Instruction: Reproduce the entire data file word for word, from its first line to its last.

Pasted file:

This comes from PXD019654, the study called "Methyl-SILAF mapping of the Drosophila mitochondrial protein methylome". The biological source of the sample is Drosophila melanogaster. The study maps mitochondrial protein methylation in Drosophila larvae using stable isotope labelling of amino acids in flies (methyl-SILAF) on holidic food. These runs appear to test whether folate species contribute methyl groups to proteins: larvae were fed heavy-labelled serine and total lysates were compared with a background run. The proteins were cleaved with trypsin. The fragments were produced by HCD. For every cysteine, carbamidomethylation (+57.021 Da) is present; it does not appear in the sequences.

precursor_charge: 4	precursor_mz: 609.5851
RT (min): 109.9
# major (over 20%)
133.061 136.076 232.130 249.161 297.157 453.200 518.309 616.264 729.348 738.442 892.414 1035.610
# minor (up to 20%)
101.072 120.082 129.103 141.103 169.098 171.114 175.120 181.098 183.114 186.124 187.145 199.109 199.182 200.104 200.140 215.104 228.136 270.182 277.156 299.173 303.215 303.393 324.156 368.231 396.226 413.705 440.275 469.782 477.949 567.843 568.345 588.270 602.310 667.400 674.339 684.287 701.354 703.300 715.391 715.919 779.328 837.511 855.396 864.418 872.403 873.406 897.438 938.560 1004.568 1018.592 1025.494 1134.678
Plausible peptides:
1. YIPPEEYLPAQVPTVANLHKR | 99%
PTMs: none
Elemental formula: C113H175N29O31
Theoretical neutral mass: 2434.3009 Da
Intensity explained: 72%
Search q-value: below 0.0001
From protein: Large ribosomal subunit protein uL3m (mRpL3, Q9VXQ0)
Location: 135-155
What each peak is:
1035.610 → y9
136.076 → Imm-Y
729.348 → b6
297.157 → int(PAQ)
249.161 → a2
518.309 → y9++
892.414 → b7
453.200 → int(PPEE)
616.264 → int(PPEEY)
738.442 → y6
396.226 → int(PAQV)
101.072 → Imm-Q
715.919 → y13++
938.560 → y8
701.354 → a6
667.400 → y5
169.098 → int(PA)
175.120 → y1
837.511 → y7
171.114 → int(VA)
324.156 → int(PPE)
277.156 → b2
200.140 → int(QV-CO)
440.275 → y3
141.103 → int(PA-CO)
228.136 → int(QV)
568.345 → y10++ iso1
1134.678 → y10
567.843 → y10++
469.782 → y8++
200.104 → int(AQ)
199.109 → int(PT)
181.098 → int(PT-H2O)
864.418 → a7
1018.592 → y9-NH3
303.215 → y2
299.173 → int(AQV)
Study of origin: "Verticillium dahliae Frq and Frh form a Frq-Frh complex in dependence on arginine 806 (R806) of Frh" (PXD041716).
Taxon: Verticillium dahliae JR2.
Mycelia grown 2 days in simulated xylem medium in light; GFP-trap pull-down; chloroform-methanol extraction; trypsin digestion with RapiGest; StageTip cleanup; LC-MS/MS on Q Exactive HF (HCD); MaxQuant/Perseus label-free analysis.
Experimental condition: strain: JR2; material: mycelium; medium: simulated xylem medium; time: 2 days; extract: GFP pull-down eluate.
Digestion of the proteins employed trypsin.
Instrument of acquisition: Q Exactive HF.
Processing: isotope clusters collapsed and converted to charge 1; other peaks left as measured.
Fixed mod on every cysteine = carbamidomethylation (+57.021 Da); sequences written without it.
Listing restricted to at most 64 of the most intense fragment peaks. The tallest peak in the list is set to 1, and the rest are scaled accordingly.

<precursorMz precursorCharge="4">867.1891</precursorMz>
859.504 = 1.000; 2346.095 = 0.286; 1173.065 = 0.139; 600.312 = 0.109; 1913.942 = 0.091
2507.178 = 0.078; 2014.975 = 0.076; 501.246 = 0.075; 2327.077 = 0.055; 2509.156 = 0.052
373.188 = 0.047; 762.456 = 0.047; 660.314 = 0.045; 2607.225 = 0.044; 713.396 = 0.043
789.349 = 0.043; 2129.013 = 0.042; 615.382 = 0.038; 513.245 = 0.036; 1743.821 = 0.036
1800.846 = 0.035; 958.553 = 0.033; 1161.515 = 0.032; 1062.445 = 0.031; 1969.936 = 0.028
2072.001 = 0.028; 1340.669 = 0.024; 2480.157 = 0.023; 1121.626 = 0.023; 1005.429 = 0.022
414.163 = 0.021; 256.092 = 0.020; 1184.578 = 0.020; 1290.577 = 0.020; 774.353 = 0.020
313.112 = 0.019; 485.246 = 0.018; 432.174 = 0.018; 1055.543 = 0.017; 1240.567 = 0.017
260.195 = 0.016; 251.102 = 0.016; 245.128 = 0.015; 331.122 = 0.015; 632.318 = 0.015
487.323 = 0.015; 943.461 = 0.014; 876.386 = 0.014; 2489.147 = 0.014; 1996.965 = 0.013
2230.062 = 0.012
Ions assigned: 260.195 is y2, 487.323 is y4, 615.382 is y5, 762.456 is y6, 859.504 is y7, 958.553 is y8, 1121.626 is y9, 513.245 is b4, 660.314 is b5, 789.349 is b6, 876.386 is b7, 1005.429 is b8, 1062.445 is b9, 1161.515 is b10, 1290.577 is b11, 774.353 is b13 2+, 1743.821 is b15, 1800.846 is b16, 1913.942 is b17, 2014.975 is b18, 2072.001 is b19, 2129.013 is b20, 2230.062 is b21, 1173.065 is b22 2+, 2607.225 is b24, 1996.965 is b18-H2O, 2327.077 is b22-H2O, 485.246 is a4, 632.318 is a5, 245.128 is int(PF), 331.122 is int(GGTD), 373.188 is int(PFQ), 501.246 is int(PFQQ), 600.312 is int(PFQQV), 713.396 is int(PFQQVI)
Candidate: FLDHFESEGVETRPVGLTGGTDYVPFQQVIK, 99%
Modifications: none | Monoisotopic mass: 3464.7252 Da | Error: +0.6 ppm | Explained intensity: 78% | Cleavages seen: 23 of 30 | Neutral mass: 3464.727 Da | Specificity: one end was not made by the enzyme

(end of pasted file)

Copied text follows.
This comes from PXD019654, the study called "Methyl-SILAF mapping of the Drosophila mitochondrial protein methylome". The biological source of the sample is Drosophila melanogaster. The study maps mitochondrial protein methylation in Drosophila larvae using stable isotope labelling of amino acids in flies (methyl-SILAF) on holidic food. These runs appear to test whether folate species contribute methyl groups to proteins: larvae were fed heavy-labelled serine and total lysates were compared with a background run. The proteins were cleaved with trypsin. The fragments were produced by HCD. For every cysteine, carbamidomethylation (+57.021 Da) is present; it does not appear in the sequences.

precursor_charge: 4	precursor_mz: 609.5851
RT (min): 109.9
# major (over 20%)
133.061 136.076 232.130 249.161 297.157 453.200 518.309 616.264 729.348 738.442 892.414 1035.610
# minor (up to 20%)
101.072 120.082 129.103 141.103 169.098 171.114 175.120 181.098 183.114 186.124 187.145 199.109 199.182 200.104 200.140 215.104 228.136 270.182 277.156 299.173 303.215 303.393 324.156 368.231 396.226 413.705 440.275 469.782 477.949 567.843 568.345 588.270 602.310 667.400 674.339 684.287 701.354 703.300 715.391 715.919 779.328 837.511 855.396 864.418 872.403 873.406 897.438 938.560 1004.568 1018.592 1025.494 1134.678
Plausible peptides:
1. YIPPEEYLPAQVPTVANLHKR | 99%
PTMs: none
Elemental formula: C113H175N29O31
Theoretical neutral mass: 2434.3009 Da
Intensity explained: 72%
Search q-value: below 0.0001
From protein: Large ribosomal subunit protein uL3m (mRpL3, Q9VXQ0)
Location: 135-155
What each peak is:
1035.610 → y9
136.076 → Imm-Y
729.348 → b6
297.157 → int(PAQ)
249.161 → a2
518.309 → y9++
892.414 → b7
453.200 → int(PPEE)
616.264 → int(PPEEY)
738.442 → y6
396.226 → int(PAQV)
101.072 → Imm-Q
715.919 → y13++
938.560 → y8
701.354 → a6
667.400 → y5
169.098 → int(PA)
175.120 → y1
837.511 → y7
171.114 → int(VA)
324.156 → int(PPE)
277.156 → b2
200.140 → int(QV-CO)
440.275 → y3
141.103 → int(PA-CO)
228.136 → int(QV)
568.345 → y10++ iso1
1134.678 → y10
567.843 → y10++
469.782 → y8++
200.104 → int(AQ)
199.109 → int(PT)
181.098 → int(PT-H2O)
864.418 → a7
1018.592 → y9-NH3
303.215 → y2
299.173 → int(AQV)
Study of origin: "Verticillium dahliae Frq and Frh form a Frq-Frh complex in dependence on arginine 806 (R806) of Frh" (PXD041716).
Taxon: Verticillium dahliae JR2.
Mycelia grown 2 days in simulated xylem medium in light; GFP-trap pull-down; chloroform-methanol extraction; trypsin digestion with RapiGest; StageTip cleanup; LC-MS/MS on Q Exactive HF (HCD); MaxQuant/Perseus label-free analysis.
Experimental condition: strain: JR2; material: mycelium; medium: simulated xylem medium; time: 2 days; extract: GFP pull-down eluate.
Digestion of the proteins employed trypsin.
Instrument of acquisition: Q Exactive HF.
Processing: isotope clusters collapsed and converted to charge 1; other peaks left as measured.
Fixed mod on every cysteine = carbamidomethylation (+57.021 Da); sequences written without it.
Listing restricted to at most 64 of the most intense fragment peaks. The tallest peak in the list is set to 1, and the rest are scaled accordingly.

<precursorMz precursorCharge="4">867.1891</precursorMz>
859.504 = 1.000; 2346.095 = 0.286; 1173.065 = 0.139; 600.312 = 0.109; 1913.942 = 0.091
2507.178 = 0.078; 2014.975 = 0.076; 501.246 = 0.075; 2327.077 = 0.055; 2509.156 = 0.052
373.188 = 0.047; 762.456 = 0.047; 660.314 = 0.045; 2607.225 = 0.044; 713.396 = 0.043
789.349 = 0.043; 2129.013 = 0.042; 615.382 = 0.038; 513.245 = 0.036; 1743.821 = 0.036
1800.846 = 0.035; 958.553 = 0.033; 1161.515 = 0.032; 1062.445 = 0.031; 1969.936 = 0.028
2072.001 = 0.028; 1340.669 = 0.024; 2480.157 = 0.023; 1121.626 = 0.023; 1005.429 = 0.022
414.163 = 0.021; 256.092 = 0.020; 1184.578 = 0.020; 1290.577 = 0.020; 774.353 = 0.020
313.112 = 0.019; 485.246 = 0.018; 432.174 = 0.018; 1055.543 = 0.017; 1240.567 = 0.017
260.195 = 0.016; 251.102 = 0.016; 245.128 = 0.015; 331.122 = 0.015; 632.318 = 0.015
487.323 = 0.015; 943.461 = 0.014; 876.386 = 0.014; 2489.147 = 0.014; 1996.965 = 0.013
2230.062 = 0.012
Ions assigned: 260.195 is y2, 487.323 is y4, 615.382 is y5, 762.456 is y6, 859.504 is y7, 958.553 is y8, 1121.626 is y9, 513.245 is b4, 660.314 is b5, 789.349 is b6, 876.386 is b7, 1005.429 is b8, 1062.445 is b9, 1161.515 is b10, 1290.577 is b11, 774.353 is b13 2+, 1743.821 is b15, 1800.846 is b16, 1913.942 is b17, 2014.975 is b18, 2072.001 is b19, 2129.013 is b20, 2230.062 is b21, 1173.065 is b22 2+, 2607.225 is b24, 1996.965 is b18-H2O, 2327.077 is b22-H2O, 485.246 is a4, 632.318 is a5, 245.128 is int(PF), 331.122 is int(GGTD), 373.188 is int(PFQ), 501.246 is int(PFQQ), 600.312 is int(PFQQV), 713.396 is int(PFQQVI)
Candidate: FLDHFESEGVETRPVGLTGGTDYVPFQQVIK, 99%
Modifications: none | Monoisotopic mass: 3464.7252 Da | Error: +0.6 ppm | Explained intensity: 78% | Cleavages seen: 23 of 30 | Neutral mass: 3464.727 Da | Specificity: one end was not made by the enzyme